From Slate Magazine: 

John Milton—poet, free speech advocate, civil servant, classics scholar—was arguably a forefather to Asimov, Bradbury, Delaney, and the rest. Their outlandish other worlds owe a debt to his visionary mode of storytelling; their romance—characters who go on quests, encounter adversaries at portals, channel the forces of light and dark—is his, too. 

 

Not to mention that the text of Paradise Lost is saturated in science. Milton met Galileo, for the first and only time, in a 1638 visit that Jonathan Rosen compared to “those comic book specials in which Superman meets Batman.” The “Tuscan artist” appears in Paradise Lost more than once. Book I compares Satan’s shield to the moon seen through a telescope. And the poem is studded with scientific details—“luminous inferior orbs” churning through outer space, descriptions of sunspots and seasons, creatures that evolve (according to divine plan, but still). Through it all, Milton, a storyteller, comes off as entranced by the laws governing the universe. (His mouthpiece in this regard is Adam, who cannot get enough of the angel Raphael’s disquisition on celestial motions in Book VIII.) There’s something very sci-fi about anyone who, while taking care to present his era’s astronomical theories as speculative, still likes to spin that speculation out into long descriptions of cosmic phenomena. Arthur C. Clarke would surely be proud.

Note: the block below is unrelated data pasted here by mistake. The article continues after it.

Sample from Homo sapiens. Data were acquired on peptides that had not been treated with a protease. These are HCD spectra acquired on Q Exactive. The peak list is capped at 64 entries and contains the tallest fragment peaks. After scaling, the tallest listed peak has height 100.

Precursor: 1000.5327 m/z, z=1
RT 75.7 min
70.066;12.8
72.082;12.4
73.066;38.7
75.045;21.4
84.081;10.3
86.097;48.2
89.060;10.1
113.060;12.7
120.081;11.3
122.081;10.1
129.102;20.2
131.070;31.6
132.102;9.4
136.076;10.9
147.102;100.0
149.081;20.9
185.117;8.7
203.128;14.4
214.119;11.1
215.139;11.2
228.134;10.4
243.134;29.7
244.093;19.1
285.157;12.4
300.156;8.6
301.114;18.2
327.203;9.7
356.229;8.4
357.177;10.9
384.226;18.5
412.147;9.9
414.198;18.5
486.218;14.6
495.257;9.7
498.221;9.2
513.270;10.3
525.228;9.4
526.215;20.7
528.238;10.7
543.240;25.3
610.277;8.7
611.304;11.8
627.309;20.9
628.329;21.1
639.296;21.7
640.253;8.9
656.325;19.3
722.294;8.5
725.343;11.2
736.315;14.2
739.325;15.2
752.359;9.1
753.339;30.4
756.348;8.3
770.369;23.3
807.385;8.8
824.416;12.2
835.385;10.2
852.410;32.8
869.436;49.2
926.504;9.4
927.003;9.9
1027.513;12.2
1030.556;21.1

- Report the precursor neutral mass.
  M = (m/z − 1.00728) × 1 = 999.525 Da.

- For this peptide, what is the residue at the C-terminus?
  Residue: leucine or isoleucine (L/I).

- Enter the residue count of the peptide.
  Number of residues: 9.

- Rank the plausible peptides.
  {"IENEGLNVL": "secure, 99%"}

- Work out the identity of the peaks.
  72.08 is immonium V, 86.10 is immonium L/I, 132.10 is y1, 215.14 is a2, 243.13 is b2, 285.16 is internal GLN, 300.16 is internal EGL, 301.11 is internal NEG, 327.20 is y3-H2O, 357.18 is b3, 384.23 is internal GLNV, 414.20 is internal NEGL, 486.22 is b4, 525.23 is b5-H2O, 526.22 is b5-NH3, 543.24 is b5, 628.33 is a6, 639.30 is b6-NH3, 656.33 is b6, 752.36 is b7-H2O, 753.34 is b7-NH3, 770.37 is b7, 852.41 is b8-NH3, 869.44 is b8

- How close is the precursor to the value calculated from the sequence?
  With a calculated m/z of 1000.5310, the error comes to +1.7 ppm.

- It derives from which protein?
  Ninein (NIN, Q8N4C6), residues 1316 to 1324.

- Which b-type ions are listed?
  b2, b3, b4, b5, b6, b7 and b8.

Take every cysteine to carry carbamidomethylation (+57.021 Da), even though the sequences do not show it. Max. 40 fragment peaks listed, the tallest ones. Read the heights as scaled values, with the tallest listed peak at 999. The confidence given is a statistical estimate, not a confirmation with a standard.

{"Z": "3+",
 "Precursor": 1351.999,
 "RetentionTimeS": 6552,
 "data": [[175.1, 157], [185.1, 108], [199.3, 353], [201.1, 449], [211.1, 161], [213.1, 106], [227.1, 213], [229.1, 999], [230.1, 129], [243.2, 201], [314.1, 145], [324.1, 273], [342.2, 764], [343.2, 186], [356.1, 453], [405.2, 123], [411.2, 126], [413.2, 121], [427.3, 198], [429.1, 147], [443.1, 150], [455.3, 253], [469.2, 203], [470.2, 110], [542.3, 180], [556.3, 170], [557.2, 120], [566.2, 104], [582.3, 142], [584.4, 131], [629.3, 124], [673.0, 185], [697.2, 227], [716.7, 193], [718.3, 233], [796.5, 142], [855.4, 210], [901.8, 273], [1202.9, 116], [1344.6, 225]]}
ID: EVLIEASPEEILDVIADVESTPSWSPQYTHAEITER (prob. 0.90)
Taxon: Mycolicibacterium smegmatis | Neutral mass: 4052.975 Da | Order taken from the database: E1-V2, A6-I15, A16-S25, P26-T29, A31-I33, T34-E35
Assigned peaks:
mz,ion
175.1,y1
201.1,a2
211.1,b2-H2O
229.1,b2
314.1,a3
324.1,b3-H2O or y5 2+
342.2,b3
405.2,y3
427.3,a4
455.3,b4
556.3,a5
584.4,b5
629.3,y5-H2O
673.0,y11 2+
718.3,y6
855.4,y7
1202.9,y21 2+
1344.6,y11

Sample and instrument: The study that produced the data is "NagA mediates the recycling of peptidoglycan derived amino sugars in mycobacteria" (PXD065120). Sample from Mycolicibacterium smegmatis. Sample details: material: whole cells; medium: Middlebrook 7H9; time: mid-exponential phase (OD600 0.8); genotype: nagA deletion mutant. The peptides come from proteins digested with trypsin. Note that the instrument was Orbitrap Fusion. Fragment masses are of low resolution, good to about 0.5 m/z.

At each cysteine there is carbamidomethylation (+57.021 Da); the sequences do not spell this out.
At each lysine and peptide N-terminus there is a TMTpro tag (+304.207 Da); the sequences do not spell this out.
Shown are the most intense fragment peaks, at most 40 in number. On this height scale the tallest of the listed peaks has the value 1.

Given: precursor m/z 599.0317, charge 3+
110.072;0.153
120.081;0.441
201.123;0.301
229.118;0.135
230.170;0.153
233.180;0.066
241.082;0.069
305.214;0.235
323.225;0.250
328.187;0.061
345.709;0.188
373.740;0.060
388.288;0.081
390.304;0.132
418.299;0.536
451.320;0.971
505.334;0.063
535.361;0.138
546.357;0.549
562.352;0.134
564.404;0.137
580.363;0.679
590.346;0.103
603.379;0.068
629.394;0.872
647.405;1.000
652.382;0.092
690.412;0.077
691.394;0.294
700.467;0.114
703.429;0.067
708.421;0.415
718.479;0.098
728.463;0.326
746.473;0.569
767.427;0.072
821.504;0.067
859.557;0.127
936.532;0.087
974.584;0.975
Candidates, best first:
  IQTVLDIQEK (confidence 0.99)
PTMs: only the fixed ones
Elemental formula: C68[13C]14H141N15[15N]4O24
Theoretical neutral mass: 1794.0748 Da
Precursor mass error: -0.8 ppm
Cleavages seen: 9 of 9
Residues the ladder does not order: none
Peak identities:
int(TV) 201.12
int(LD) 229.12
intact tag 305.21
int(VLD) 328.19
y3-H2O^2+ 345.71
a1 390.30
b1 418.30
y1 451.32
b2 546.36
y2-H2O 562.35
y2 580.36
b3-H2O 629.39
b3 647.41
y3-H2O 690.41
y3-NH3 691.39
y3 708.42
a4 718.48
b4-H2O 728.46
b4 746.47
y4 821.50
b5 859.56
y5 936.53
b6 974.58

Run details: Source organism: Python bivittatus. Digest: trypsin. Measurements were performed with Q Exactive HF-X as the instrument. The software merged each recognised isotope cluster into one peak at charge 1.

Also, Milton kinda sorta thought that extraterrestrial life might be possible. In Book III of Paradise Lost, Satan flies down from Heaven to Earth, passing distant stars that, on closer inspection, turn out to be “other Worlds.”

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